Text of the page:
You might imagine from 4 years of blogs about South Korea that I would be some sort of courageous person. Bold! Fearless!! Capable of facing ajummas and octopi alike!! But, you would be quite wrong. I never, ever venture alone. It’s way too intimidating.
Until yesterday, that is, when I finally decided to sneak past my twin mind guards of Fear (“What if something scary happens?” is his favorite taunt) and Guilt (“Why aren't you being productive?" is his). My semester’s grades were freshly submitted to the various electronic and secretarial overlords, our apartment was in decent order, the gardens were all tidy, and on day 1 of my vacation, I was already bored. I don’t like bored. It makes me grumpy.
I longed to go snorkeling. The season here is very limited (June-September between 8am and 4pm on sunny days when the water is calm and clear) and the conditions today were perfect. My family and friends were all (a) working, (b) traveling, or (c) not fans of the ocean. No co-adventurers there.
Crap. On days like this, I usually sigh a lot, surf the internet, take naps. I’ll find some vaguely productive task so I feel less guilty for lazing around. And I did all that and it was only 10am. So I just sat, miserable.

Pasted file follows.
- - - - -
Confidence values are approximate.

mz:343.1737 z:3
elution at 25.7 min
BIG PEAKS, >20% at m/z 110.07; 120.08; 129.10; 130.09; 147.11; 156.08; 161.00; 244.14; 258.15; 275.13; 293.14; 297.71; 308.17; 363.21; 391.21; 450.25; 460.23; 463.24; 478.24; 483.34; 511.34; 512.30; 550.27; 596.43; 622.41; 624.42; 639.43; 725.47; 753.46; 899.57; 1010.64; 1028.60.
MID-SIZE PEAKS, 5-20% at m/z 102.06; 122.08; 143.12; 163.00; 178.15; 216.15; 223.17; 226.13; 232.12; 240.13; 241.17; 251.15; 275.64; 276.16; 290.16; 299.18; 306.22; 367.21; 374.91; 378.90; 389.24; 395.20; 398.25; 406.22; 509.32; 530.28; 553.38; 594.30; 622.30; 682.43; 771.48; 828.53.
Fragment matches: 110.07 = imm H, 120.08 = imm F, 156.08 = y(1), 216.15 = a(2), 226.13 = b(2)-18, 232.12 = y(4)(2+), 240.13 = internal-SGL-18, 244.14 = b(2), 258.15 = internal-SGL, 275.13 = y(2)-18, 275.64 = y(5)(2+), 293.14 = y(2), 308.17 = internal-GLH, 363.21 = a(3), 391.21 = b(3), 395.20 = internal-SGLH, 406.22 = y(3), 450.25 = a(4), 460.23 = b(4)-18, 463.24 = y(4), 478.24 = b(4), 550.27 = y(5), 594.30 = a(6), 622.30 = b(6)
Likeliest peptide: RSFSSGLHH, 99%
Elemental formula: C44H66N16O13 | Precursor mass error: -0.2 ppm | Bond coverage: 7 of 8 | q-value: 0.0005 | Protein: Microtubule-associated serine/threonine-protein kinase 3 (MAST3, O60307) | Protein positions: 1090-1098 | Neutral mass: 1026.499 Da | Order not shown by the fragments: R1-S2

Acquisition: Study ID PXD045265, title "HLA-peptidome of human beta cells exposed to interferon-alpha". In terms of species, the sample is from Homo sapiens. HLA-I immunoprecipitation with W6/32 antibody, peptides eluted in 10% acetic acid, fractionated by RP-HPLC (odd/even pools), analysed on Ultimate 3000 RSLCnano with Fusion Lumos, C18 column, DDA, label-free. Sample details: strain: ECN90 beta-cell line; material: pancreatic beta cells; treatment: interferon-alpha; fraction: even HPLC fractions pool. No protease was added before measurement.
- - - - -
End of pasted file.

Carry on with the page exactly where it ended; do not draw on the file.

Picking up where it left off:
This. Is. Dumb.
So, deep in my mind, in a secret place the Guards don’t know about, I made a rash decision: I would go snorkeling at a safe, shallow sandy beach. I quietly changed into my swimsuit. Casually, I walked around the house, pretending to be tidying but actually collecting snacks, camera, and purse. Then, before the Guards realized what was happening, I made a run for it, grabbing the snorkeling bag on the way out to the van.
I drove through the gloriously green rice fields, like you do, even stopping to take pictures of ducks, herons and egrets. And just 5 minutes later, I had arrived at the East Sea (called the Sea of Japan by non-Koreans). I parked and stepped over the low rock wall onto the sandy beach. Still anxious about the Guards, I dropped my stuff on the beach, grabbed my fins and mask/snorkel and rushed into the flat water to put on my gear.
There was nothing left to do but snorkel.
And so I did. Schools of grass puffers (I know, I know - it's a hilarious name), a tiny flounder, some silver whitings, and other underwater friends greeted me as I happily glided over their home turf. I lost track of time and reluctantly came in only when I became cold. Resting on the beach, I watched crabs hurling sand from their burrows; smiled at surfing school students; organized all the stuff I could find in a square foot of beach.
|Four years ago, this beach was FILTHY. |
It looks amazingly clean to me now,
though I suppose other opinions may vary.
|I kept laughing and scaring these guys. :)|
|To see this kind of crab hurling arm (claw?) loads of sand,|
click here for a short video
|Surf School: Youngilman Port, Pohang, South Korea|
Much to my astonishment, a perfectly ripe roma tomato rolled ashore. This would be a rare find in a market here, let alone at the beach. It felt like an undeserved gift. It tasted of warm sun and utter contentment.
I'm still not courageous, or bold, or fearless. But on this day, I learned that the mind guards are far weaker than I'd expected. And that joy is an excellent co-adventurer.